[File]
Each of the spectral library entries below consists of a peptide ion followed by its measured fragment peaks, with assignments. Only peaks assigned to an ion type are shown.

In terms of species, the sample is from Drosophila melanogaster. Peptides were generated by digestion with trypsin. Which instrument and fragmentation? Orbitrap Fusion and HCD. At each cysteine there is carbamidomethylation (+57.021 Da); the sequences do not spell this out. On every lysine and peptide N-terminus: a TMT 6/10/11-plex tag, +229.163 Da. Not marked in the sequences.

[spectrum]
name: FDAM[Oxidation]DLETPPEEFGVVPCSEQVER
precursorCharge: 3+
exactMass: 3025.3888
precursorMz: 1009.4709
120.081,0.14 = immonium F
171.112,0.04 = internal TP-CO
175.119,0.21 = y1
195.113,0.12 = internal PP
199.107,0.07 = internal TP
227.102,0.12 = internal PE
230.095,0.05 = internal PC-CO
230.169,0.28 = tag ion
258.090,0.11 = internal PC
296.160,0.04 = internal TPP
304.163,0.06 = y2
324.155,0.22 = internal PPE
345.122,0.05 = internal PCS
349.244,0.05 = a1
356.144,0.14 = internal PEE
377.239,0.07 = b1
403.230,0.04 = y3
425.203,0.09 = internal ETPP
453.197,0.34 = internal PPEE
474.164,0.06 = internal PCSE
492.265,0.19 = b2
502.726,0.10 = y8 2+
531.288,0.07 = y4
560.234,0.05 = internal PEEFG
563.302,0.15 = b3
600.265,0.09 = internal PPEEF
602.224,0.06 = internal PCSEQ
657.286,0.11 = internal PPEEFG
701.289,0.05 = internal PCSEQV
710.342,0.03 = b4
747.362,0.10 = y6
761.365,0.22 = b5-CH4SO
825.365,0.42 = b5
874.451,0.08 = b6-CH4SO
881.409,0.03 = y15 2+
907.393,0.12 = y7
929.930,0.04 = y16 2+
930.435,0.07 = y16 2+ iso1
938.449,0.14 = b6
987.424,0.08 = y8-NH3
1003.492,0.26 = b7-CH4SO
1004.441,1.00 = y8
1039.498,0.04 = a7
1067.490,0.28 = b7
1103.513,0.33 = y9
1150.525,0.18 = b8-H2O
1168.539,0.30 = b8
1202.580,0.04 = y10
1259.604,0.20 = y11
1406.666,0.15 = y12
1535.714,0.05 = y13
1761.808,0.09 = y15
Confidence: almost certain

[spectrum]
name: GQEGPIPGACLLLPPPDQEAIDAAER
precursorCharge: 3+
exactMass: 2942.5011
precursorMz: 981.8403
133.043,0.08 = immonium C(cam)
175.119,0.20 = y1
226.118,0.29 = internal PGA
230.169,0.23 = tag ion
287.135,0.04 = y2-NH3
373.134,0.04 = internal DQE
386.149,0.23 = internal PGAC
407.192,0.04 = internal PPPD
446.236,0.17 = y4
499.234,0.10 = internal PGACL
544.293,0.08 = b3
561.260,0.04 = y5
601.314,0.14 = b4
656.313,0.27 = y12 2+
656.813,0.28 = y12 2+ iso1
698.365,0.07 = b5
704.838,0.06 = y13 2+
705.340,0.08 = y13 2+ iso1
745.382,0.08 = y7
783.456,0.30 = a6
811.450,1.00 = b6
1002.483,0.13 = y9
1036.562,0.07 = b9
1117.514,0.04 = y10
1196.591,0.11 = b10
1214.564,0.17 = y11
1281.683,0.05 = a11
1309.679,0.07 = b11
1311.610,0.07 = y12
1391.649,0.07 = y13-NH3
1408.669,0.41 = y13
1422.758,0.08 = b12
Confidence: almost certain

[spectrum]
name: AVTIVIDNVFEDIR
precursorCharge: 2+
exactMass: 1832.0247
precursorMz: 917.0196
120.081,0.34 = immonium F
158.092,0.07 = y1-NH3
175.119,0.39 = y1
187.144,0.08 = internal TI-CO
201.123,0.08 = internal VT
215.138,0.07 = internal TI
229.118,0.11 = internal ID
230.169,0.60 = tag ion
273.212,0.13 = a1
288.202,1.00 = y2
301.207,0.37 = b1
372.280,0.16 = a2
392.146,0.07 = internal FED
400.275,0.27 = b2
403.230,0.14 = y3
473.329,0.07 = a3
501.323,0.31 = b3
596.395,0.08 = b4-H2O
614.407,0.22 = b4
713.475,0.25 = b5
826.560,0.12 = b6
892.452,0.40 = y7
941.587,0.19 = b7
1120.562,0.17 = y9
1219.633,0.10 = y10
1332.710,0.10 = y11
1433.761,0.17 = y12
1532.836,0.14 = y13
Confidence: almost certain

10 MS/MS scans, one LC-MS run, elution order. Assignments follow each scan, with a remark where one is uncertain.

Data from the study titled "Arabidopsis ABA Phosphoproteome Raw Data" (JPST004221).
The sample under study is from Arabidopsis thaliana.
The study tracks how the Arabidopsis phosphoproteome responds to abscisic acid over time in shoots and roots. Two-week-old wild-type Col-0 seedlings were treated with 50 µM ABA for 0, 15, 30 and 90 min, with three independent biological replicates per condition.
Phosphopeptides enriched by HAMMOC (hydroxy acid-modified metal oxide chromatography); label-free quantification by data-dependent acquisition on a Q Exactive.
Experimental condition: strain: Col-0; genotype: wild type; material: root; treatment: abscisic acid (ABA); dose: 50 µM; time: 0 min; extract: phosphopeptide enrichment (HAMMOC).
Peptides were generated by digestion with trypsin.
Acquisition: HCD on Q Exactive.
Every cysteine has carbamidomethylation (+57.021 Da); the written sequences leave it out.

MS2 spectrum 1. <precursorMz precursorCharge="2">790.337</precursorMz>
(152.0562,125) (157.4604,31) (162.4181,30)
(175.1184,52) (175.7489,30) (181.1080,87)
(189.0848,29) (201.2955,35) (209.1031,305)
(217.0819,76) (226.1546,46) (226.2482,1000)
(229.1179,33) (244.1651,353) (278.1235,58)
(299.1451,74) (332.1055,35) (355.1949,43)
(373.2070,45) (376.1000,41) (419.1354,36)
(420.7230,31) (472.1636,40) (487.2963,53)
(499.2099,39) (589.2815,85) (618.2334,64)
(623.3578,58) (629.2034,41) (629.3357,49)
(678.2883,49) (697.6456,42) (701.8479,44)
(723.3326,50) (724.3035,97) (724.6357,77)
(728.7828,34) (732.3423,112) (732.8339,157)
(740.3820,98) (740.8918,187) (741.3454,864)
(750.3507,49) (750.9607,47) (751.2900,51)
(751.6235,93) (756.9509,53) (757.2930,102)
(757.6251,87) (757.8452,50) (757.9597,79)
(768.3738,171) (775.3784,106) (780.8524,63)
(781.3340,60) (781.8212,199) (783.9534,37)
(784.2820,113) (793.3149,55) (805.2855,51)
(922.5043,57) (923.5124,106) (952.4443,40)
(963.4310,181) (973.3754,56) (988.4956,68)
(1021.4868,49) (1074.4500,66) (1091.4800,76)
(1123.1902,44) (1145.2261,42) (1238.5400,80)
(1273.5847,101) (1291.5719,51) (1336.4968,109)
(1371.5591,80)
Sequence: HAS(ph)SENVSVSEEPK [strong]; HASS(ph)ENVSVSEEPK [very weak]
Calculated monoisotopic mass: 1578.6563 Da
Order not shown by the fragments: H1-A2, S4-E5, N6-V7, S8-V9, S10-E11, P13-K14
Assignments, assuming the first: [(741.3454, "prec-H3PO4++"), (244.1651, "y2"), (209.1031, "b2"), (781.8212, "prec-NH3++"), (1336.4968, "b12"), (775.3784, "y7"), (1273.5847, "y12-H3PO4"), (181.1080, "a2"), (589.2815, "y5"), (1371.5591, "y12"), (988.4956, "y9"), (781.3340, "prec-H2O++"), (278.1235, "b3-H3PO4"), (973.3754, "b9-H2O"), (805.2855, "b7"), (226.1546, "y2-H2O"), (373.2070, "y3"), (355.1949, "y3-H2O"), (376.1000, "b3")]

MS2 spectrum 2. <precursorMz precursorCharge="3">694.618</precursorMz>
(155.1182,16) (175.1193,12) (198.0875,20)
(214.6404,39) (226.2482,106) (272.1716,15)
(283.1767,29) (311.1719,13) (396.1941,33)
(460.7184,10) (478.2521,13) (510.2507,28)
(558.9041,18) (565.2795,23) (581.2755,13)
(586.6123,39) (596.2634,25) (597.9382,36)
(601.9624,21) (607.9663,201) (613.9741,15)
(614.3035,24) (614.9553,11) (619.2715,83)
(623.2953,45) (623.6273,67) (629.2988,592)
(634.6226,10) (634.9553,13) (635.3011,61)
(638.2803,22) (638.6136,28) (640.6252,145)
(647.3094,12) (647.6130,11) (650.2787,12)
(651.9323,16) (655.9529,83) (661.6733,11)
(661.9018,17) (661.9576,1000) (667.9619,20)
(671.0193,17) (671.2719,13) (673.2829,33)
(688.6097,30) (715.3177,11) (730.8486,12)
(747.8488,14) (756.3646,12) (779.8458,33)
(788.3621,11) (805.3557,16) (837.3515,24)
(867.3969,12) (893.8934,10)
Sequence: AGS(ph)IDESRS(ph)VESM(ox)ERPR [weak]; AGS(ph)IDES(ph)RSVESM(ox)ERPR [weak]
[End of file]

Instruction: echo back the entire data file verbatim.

Each of the spectral library entries below consists of a peptide ion followed by its measured fragment peaks, with assignments. Only peaks assigned to an ion type are shown.

In terms of species, the sample is from Drosophila melanogaster. Peptides were generated by digestion with trypsin. Which instrument and fragmentation? Orbitrap Fusion and HCD. At each cysteine there is carbamidomethylation (+57.021 Da); the sequences do not spell this out. On every lysine and peptide N-terminus: a TMT 6/10/11-plex tag, +229.163 Da. Not marked in the sequences.

[spectrum]
name: FDAM[Oxidation]DLETPPEEFGVVPCSEQVER
precursorCharge: 3+
exactMass: 3025.3888
precursorMz: 1009.4709
120.081,0.14 = immonium F
171.112,0.04 = internal TP-CO
175.119,0.21 = y1
195.113,0.12 = internal PP
199.107,0.07 = internal TP
227.102,0.12 = internal PE
230.095,0.05 = internal PC-CO
230.169,0.28 = tag ion
258.090,0.11 = internal PC
296.160,0.04 = internal TPP
304.163,0.06 = y2
324.155,0.22 = internal PPE
345.122,0.05 = internal PCS
349.244,0.05 = a1
356.144,0.14 = internal PEE
377.239,0.07 = b1
403.230,0.04 = y3
425.203,0.09 = internal ETPP
453.197,0.34 = internal PPEE
474.164,0.06 = internal PCSE
492.265,0.19 = b2
502.726,0.10 = y8 2+
531.288,0.07 = y4
560.234,0.05 = internal PEEFG
563.302,0.15 = b3
600.265,0.09 = internal PPEEF
602.224,0.06 = internal PCSEQ
657.286,0.11 = internal PPEEFG
701.289,0.05 = internal PCSEQV
710.342,0.03 = b4
747.362,0.10 = y6
761.365,0.22 = b5-CH4SO
825.365,0.42 = b5
874.451,0.08 = b6-CH4SO
881.409,0.03 = y15 2+
907.393,0.12 = y7
929.930,0.04 = y16 2+
930.435,0.07 = y16 2+ iso1
938.449,0.14 = b6
987.424,0.08 = y8-NH3
1003.492,0.26 = b7-CH4SO
1004.441,1.00 = y8
1039.498,0.04 = a7
1067.490,0.28 = b7
1103.513,0.33 = y9
1150.525,0.18 = b8-H2O
1168.539,0.30 = b8
1202.580,0.04 = y10
1259.604,0.20 = y11
1406.666,0.15 = y12
1535.714,0.05 = y13
1761.808,0.09 = y15
Confidence: almost certain

[spectrum]
name: GQEGPIPGACLLLPPPDQEAIDAAER
precursorCharge: 3+
exactMass: 2942.5011
precursorMz: 981.8403
133.043,0.08 = immonium C(cam)
175.119,0.20 = y1
226.118,0.29 = internal PGA
230.169,0.23 = tag ion
287.135,0.04 = y2-NH3
373.134,0.04 = internal DQE
386.149,0.23 = internal PGAC
407.192,0.04 = internal PPPD
446.236,0.17 = y4
499.234,0.10 = internal PGACL
544.293,0.08 = b3
561.260,0.04 = y5
601.314,0.14 = b4
656.313,0.27 = y12 2+
656.813,0.28 = y12 2+ iso1
698.365,0.07 = b5
704.838,0.06 = y13 2+
705.340,0.08 = y13 2+ iso1
745.382,0.08 = y7
783.456,0.30 = a6
811.450,1.00 = b6
1002.483,0.13 = y9
1036.562,0.07 = b9
1117.514,0.04 = y10
1196.591,0.11 = b10
1214.564,0.17 = y11
1281.683,0.05 = a11
1309.679,0.07 = b11
1311.610,0.07 = y12
1391.649,0.07 = y13-NH3
1408.669,0.41 = y13
1422.758,0.08 = b12
Confidence: almost certain

[spectrum]
name: AVTIVIDNVFEDIR
precursorCharge: 2+
exactMass: 1832.0247
precursorMz: 917.0196
120.081,0.34 = immonium F
158.092,0.07 = y1-NH3
175.119,0.39 = y1
187.144,0.08 = internal TI-CO
201.123,0.08 = internal VT
215.138,0.07 = internal TI
229.118,0.11 = internal ID
230.169,0.60 = tag ion
273.212,0.13 = a1
288.202,1.00 = y2
301.207,0.37 = b1
372.280,0.16 = a2
392.146,0.07 = internal FED
400.275,0.27 = b2
403.230,0.14 = y3
473.329,0.07 = a3
501.323,0.31 = b3
596.395,0.08 = b4-H2O
614.407,0.22 = b4
713.475,0.25 = b5
826.560,0.12 = b6
892.452,0.40 = y7
941.587,0.19 = b7
1120.562,0.17 = y9
1219.633,0.10 = y10
1332.710,0.10 = y11
1433.761,0.17 = y12
1532.836,0.14 = y13
Confidence: almost certain

10 MS/MS scans, one LC-MS run, elution order. Assignments follow each scan, with a remark where one is uncertain.

Data from the study titled "Arabidopsis ABA Phosphoproteome Raw Data" (JPST004221).
The sample under study is from Arabidopsis thaliana.
The study tracks how the Arabidopsis phosphoproteome responds to abscisic acid over time in shoots and roots. Two-week-old wild-type Col-0 seedlings were treated with 50 µM ABA for 0, 15, 30 and 90 min, with three independent biological replicates per condition.
Phosphopeptides enriched by HAMMOC (hydroxy acid-modified metal oxide chromatography); label-free quantification by data-dependent acquisition on a Q Exactive.
Experimental condition: strain: Col-0; genotype: wild type; material: root; treatment: abscisic acid (ABA); dose: 50 µM; time: 0 min; extract: phosphopeptide enrichment (HAMMOC).
Peptides were generated by digestion with trypsin.
Acquisition: HCD on Q Exactive.
Every cysteine has carbamidomethylation (+57.021 Da); the written sequences leave it out.

MS2 spectrum 1. <precursorMz precursorCharge="2">790.337</precursorMz>
(152.0562,125) (157.4604,31) (162.4181,30)
(175.1184,52) (175.7489,30) (181.1080,87)
(189.0848,29) (201.2955,35) (209.1031,305)
(217.0819,76) (226.1546,46) (226.2482,1000)
(229.1179,33) (244.1651,353) (278.1235,58)
(299.1451,74) (332.1055,35) (355.1949,43)
(373.2070,45) (376.1000,41) (419.1354,36)
(420.7230,31) (472.1636,40) (487.2963,53)
(499.2099,39) (589.2815,85) (618.2334,64)
(623.3578,58) (629.2034,41) (629.3357,49)
(678.2883,49) (697.6456,42) (701.8479,44)
(723.3326,50) (724.3035,97) (724.6357,77)
(728.7828,34) (732.3423,112) (732.8339,157)
(740.3820,98) (740.8918,187) (741.3454,864)
(750.3507,49) (750.9607,47) (751.2900,51)
(751.6235,93) (756.9509,53) (757.2930,102)
(757.6251,87) (757.8452,50) (757.9597,79)
(768.3738,171) (775.3784,106) (780.8524,63)
(781.3340,60) (781.8212,199) (783.9534,37)
(784.2820,113) (793.3149,55) (805.2855,51)
(922.5043,57) (923.5124,106) (952.4443,40)
(963.4310,181) (973.3754,56) (988.4956,68)
(1021.4868,49) (1074.4500,66) (1091.4800,76)
(1123.1902,44) (1145.2261,42) (1238.5400,80)
(1273.5847,101) (1291.5719,51) (1336.4968,109)
(1371.5591,80)
Sequence: HAS(ph)SENVSVSEEPK [strong]; HASS(ph)ENVSVSEEPK [very weak]
Calculated monoisotopic mass: 1578.6563 Da
Order not shown by the fragments: H1-A2, S4-E5, N6-V7, S8-V9, S10-E11, P13-K14
Assignments, assuming the first: [(741.3454, "prec-H3PO4++"), (244.1651, "y2"), (209.1031, "b2"), (781.8212, "prec-NH3++"), (1336.4968, "b12"), (775.3784, "y7"), (1273.5847, "y12-H3PO4"), (181.1080, "a2"), (589.2815, "y5"), (1371.5591, "y12"), (988.4956, "y9"), (781.3340, "prec-H2O++"), (278.1235, "b3-H3PO4"), (973.3754, "b9-H2O"), (805.2855, "b7"), (226.1546, "y2-H2O"), (373.2070, "y3"), (355.1949, "y3-H2O"), (376.1000, "b3")]

MS2 spectrum 2. <precursorMz precursorCharge="3">694.618</precursorMz>
(155.1182,16) (175.1193,12) (198.0875,20)
(214.6404,39) (226.2482,106) (272.1716,15)
(283.1767,29) (311.1719,13) (396.1941,33)
(460.7184,10) (478.2521,13) (510.2507,28)
(558.9041,18) (565.2795,23) (581.2755,13)
(586.6123,39) (596.2634,25) (597.9382,36)
(601.9624,21) (607.9663,201) (613.9741,15)
(614.3035,24) (614.9553,11) (619.2715,83)
(623.2953,45) (623.6273,67) (629.2988,592)
(634.6226,10) (634.9553,13) (635.3011,61)
(638.2803,22) (638.6136,28) (640.6252,145)
(647.3094,12) (647.6130,11) (650.2787,12)
(651.9323,16) (655.9529,83) (661.6733,11)
(661.9018,17) (661.9576,1000) (667.9619,20)
(671.0193,17) (671.2719,13) (673.2829,33)
(688.6097,30) (715.3177,11) (730.8486,12)
(747.8488,14) (756.3646,12) (779.8458,33)
(788.3621,11) (805.3557,16) (837.3515,24)
(867.3969,12) (893.8934,10)
Sequence: AGS(ph)IDESRS(ph)VESM(ox)ERPR [weak]; AGS(ph)IDES(ph)RSVESM(ox)ERPR [weak]